King George III

by Benjamin West (1738—1820)

Oil on canvas; 255.3 × 182.9 cm (100.5 × 72 in). Royal Collection Trust, London, England.

by Joshua Reynolds (1723—92)

Oil on canvas; 2774 x 1855 mm. Royal Academy of Arts, London, England.

by Thomas Gainsborough (1727—88)

Oil on canvas; 238.8 × 158.7 cm (94 × 62.5 in). Royal Collection Trust, Buckingham Palace, London, England.

by Mather Brown (1761—1831)

Oil on canvas.

by Allan Ramsay (1713—84)

Oil on canvas. Pennsylvania Academy of Fine Arts, Philadelphia, PA.

by Allan Ramsay (1713—84)

Oil on canvas; 53.5 x 79 cm. Private Collection.

by Johann Zoffany (1733—1810)

Oil on canvas; 163.2 x 137.3 cm. Royal Collection Trust, London, England.

by William Beechey (1753—1839)

Oil on canvas; 92 in. x 57 in. (2337 mm x 1448 mm). National Portrait Gallery, London, England.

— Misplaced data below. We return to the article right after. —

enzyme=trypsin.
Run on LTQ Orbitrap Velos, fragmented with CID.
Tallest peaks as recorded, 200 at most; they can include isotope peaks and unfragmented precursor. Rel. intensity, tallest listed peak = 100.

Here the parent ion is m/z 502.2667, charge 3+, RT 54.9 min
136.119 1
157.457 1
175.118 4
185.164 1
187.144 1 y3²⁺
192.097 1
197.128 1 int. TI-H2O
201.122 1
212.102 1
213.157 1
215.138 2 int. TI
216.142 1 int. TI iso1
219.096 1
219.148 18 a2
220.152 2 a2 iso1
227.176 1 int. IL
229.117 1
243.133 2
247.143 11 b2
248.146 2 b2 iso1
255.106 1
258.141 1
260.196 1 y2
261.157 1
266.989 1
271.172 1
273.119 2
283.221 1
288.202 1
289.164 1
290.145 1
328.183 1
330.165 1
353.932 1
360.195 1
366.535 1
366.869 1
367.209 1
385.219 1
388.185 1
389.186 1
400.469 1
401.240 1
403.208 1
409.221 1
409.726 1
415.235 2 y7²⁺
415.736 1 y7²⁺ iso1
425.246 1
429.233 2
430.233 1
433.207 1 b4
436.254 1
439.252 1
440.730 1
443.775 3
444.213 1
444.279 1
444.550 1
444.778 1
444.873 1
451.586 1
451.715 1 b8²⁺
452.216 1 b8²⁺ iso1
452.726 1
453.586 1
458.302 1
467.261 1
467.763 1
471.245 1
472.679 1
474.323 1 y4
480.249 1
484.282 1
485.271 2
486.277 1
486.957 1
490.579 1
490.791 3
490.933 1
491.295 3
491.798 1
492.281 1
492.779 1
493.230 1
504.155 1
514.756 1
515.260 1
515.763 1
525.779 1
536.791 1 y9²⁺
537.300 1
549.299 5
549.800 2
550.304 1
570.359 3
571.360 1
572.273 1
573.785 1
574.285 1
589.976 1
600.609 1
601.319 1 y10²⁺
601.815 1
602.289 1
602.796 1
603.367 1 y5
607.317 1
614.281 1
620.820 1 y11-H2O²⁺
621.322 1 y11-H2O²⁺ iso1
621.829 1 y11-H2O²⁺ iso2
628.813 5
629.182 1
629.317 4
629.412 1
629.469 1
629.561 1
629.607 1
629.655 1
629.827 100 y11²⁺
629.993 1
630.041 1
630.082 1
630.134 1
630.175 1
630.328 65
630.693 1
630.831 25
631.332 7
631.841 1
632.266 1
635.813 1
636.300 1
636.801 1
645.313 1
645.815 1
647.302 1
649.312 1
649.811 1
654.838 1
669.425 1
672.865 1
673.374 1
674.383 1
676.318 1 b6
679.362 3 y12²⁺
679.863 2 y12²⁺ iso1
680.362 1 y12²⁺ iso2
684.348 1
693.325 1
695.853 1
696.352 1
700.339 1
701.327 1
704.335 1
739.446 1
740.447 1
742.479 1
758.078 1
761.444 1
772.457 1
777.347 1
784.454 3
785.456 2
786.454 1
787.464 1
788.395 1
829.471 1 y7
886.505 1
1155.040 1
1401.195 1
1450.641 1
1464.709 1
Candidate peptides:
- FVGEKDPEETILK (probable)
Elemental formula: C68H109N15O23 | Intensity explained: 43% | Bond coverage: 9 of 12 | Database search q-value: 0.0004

Mocking idleness and turning labor [in the North] into a badge of honor made the South, with its leisured aristocracy supported by slavery, seem even more anomalous than it had been at the time of the Revolution, thus aggravating the growing sectional split in the country. Many Southern aristocrats began emphasizing their cavalier status in contrast to the money-grubbing northern Yankees. They were fond of saying that they were real gentlemen, a rare thing in America.

Gordon S. Wood
Empire of Liberty: A History of the Early Republic, 1789–1815 (2009)